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Fido’s file now an open book

Updated: September 24, 2012 6:25AM



Starting Saturday, pet buyers will potentially receive much more information about their puppy’s origins than those who bought a dog in 2010.

Animal advocates are hoping that a new state law will help diminish the number of puppy mills and unlicensed breeding facilities in Illinois, where animals can potentially live in substandard conditions that cause serious illness.

Beginning Jan. 1, pet stores and animal shelters are required to post the history of a dog or cat, disclose the name and address of the animal’s breeders, keep a record of medical conditions, vet treatments and vaccinations and any known congenital or hereditary defect of the animal. The animal’s parents, date of brith and breed also must be disclosed.

The animal’s history must be signed by the customer and a pet shop representative before the sale or adoption can be finalized and the pet is taken home.

Previously, stores were required to disclose this information only when requested by the buyer. In some cases, the information wasn’t provided until the sale was final.

The legislation, signed by Gov. Pat Quinn in August, is designed to protect consumers from unknowingly buying or adopting pets that come from substandard facilities as well as to hold breeders accountable for the health and quality of their animals.

In a letter to Illinois pet shelters, state veterinarian Mark Ernst of the Illinois Bureau of Animal Health and Welfare, wrote that the new records will be reviewed during routine inspections.

While the law strengthens disclosure requirements, Linda Nass, manager of the Aurora Animal Control shelter, said she isn’t sure the new regulations will protect pet buyers.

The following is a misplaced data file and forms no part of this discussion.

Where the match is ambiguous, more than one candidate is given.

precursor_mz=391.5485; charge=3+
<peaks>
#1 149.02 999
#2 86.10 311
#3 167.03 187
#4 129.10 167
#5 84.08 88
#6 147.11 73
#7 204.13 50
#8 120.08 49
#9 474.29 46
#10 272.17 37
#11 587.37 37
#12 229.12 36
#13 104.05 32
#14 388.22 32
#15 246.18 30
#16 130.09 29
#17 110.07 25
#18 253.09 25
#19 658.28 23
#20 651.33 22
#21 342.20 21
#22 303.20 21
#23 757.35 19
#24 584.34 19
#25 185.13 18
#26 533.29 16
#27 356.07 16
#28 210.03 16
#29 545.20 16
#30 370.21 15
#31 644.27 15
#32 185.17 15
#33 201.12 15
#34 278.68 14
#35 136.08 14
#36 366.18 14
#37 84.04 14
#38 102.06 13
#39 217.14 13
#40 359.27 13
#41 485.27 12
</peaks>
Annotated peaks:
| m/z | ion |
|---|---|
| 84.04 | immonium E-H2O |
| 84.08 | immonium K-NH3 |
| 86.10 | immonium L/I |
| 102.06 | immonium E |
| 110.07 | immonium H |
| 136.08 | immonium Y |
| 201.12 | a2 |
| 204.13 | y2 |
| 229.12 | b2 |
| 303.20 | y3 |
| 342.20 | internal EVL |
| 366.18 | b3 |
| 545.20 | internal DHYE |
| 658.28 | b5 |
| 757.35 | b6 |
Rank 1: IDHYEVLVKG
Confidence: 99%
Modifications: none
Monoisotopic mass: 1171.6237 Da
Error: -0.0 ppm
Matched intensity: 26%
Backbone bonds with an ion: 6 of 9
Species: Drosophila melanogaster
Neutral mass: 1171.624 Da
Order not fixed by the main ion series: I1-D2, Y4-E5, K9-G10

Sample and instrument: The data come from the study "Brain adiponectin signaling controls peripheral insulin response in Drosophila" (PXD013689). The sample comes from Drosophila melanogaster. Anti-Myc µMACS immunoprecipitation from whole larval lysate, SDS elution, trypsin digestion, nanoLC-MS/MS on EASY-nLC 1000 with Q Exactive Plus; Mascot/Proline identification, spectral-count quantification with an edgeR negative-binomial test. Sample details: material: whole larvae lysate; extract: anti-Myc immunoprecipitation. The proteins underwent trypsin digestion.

“(The store) has got to show where it’s coming from, but that doesn’t ensure anything,” she said.

Nass said she adopted a dog from the Aurora shelter and knew of the pet shop and breeder it came from, but when she researched the breeder, “I couldn’t find anything,” she said.

Mary Lawrie, administrator at the Kane County Animal Control shelter in Geneva, said she thinks the information that the state is now mandating will help people, but she’s not sure how much.

“The requested information will help people, and if they understand what they need to look for, that will be a good (change),” Lawrie said.

But Greg Gordon, owner of Naperville’s Dog Patch Pet & Feed, said he doesn’t think the new rules will work.

“I don’t think there’s enough teeth in this to get anybody unscrupulous to stop doing what they are doing,” Gordon said. “... There are always going to be people who find their way around this.”

That includes the “Basement Pirates,” people who have made a business of selling dogs out of their basements or at highway stops. Falsely representing themselves as reputable breeders, they have no qualms about lying about the origin of an animal, Gordon said.

“If you pick up the classifieds, you will find 10 of these,” he said. “Those guys aren’t going to be affected by (the law.)”

Gordon closely followed the passage of this bill in Springfield this year. In anticipation of it becoming law, he said his store has been posting the histories of its dogs for the past six months. Previously, that information was given only to the person buying the dog.

The new rules won’t change business practices at the Aurora and Kane County shelters, which already were in compliance.

Nass said the Aurora shelter started using kennel cards with all of the same information when they changed software systems a few years ago.

“When they go to adopt, they get everything,” she said.

Lawrie said the Kane County shelter already has been 99 percent compliant with the new law.

“We’re an open-book facility,” Lawrie said. “We already provide that information in one place.”

With any pet purchase or adoption, Nass said it is the best decision to get the animal checked out by a family vet. If the vet certifies the animal has a health problem, the Aurora shelter will allow an exchange of the animal.

With any purchase, it’s all about doing your research, Nass said.

“If someone goes to a breeder or a pet store, they really need to do research on that animal,” Nass said.

Sun Times Media contributed to this report.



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